For the non-domestic sector, we developed a bespoke energy model. The non- domestic sector includes a complex mix of buildings with a wide variety of different uses, from purpose-built retail and commercial spaces, through to storage and refrigeration, hospitality, health, education and public services. The energy demand reductions in the scenarios take a two-pronged approach. On the one hand, they include energy efficiency measures such as energy management systems, building retrofit, building system control, ventilation and cooling and more efficient appliances. On the other, they consider changes to the overall growth in the non-domestic stock itself. The latter results from changes in the wider economy, e.g. reduced retail and office space requirements due to a move to online retail and home-working, and leads to changes in growth expectations for non-domestic floor space.

The outputs of the modelling related to buildings (shelter and non-domestic has been combined with outputs from mobility, nutrition, land use and materials and products to create a narrative that is used to inform a bottom-up analysis of energy service demands in each sector). These are then used in an economy-wide model to construct “net-zero” scenarios for the UK. See the Positive Low Energy Futures report for more information.

Building energy modelling for estimating future energy demand

We have advanced the modelling of the building stock by improving our 3DStock and SimStock models to include representation of every building in the stock and at every level at the same address (geo-located), for example, shops at street level and flats above. We started with the non-domestic stock of industrial, commercial and public buildings, and have now included the domestic stock of houses and flats, as well as mixed-use buildings.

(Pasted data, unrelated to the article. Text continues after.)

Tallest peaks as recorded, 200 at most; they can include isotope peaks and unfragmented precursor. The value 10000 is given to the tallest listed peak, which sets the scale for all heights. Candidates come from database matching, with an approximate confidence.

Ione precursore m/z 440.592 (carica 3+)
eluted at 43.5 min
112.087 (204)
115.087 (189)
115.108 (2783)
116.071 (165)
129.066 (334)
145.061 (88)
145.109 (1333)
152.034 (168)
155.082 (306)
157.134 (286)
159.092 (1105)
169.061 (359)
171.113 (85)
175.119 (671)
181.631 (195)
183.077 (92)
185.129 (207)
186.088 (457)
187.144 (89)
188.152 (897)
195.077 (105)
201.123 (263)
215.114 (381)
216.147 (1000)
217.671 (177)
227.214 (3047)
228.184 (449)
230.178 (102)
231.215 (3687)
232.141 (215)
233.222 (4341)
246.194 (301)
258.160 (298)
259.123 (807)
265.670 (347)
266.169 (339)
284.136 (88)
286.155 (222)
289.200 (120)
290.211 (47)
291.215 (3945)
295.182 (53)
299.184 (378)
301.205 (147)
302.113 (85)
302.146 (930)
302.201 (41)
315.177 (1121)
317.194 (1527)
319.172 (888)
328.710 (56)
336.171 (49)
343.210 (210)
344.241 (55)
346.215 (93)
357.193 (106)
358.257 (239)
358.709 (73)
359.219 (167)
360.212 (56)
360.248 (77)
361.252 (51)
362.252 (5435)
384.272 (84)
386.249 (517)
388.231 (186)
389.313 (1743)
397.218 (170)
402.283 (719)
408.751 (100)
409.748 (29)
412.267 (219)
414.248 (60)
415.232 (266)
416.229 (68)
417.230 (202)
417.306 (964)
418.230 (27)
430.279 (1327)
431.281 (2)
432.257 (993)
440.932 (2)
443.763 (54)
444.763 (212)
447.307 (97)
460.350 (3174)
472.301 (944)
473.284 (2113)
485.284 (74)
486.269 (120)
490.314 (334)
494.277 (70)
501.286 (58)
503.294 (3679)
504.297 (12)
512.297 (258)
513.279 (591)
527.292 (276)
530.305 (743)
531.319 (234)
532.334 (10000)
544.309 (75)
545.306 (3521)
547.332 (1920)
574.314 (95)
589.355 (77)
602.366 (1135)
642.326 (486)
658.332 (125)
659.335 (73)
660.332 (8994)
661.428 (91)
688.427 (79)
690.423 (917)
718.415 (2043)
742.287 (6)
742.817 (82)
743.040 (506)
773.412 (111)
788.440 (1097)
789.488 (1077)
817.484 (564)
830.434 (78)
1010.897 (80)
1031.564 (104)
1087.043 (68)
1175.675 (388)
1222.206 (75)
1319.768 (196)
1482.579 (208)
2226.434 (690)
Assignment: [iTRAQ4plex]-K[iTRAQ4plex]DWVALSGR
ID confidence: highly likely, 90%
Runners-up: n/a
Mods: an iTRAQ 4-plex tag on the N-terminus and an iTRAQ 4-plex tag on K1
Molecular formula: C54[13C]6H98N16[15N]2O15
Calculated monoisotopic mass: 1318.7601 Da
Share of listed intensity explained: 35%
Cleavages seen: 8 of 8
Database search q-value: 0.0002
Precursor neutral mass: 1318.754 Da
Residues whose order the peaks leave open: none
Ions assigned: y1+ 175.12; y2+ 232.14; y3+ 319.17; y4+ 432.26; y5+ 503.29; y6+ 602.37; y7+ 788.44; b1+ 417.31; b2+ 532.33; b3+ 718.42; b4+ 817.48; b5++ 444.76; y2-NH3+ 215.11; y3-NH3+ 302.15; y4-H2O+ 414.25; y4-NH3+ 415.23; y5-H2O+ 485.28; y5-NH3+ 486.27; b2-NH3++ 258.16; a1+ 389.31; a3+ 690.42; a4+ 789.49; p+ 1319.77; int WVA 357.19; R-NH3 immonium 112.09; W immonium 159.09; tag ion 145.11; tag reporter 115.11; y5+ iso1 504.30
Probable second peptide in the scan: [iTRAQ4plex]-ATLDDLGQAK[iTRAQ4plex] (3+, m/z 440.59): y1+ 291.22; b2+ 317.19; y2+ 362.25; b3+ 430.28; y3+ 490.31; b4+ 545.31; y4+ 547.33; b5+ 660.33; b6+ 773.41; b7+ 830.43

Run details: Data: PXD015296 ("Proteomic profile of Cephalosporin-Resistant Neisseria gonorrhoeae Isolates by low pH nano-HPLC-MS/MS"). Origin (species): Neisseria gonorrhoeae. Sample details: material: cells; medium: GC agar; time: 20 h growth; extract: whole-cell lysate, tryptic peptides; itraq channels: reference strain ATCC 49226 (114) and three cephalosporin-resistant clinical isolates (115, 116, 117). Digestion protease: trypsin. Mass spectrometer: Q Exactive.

The Greater London Authority (GLA) and London Boroughs are now using the London Building Stock Model (constructed from the 3DStock method) to tackle fuel poverty and improve the energy efficiency of the capital’s building stock. It was launched in September 2020, including a feature in the Evening Standard. LBSM covers around 3.5 million properties across the capital and its purpose is to help identify poorly performing buildings so that they can be prioritised for retrofit work to reduce their energy use resulting in money and emissions savings.

3DStock models are being used to support energy planning by other places, including in Sheffield and Wales, as well as in consulting work for DESNZ, and the NHS plan for net-zero. In addition, the team have also developed the London Solar Opportunity Map, for the GLA. It shows the potential output from solar electricity (photovoltaic) and solar hot water installations on all roofs and areas of open land. It suggests that installing PVs on warehouses may be preferential for achieving London’s solar generation targets.

The cost-of-living crisis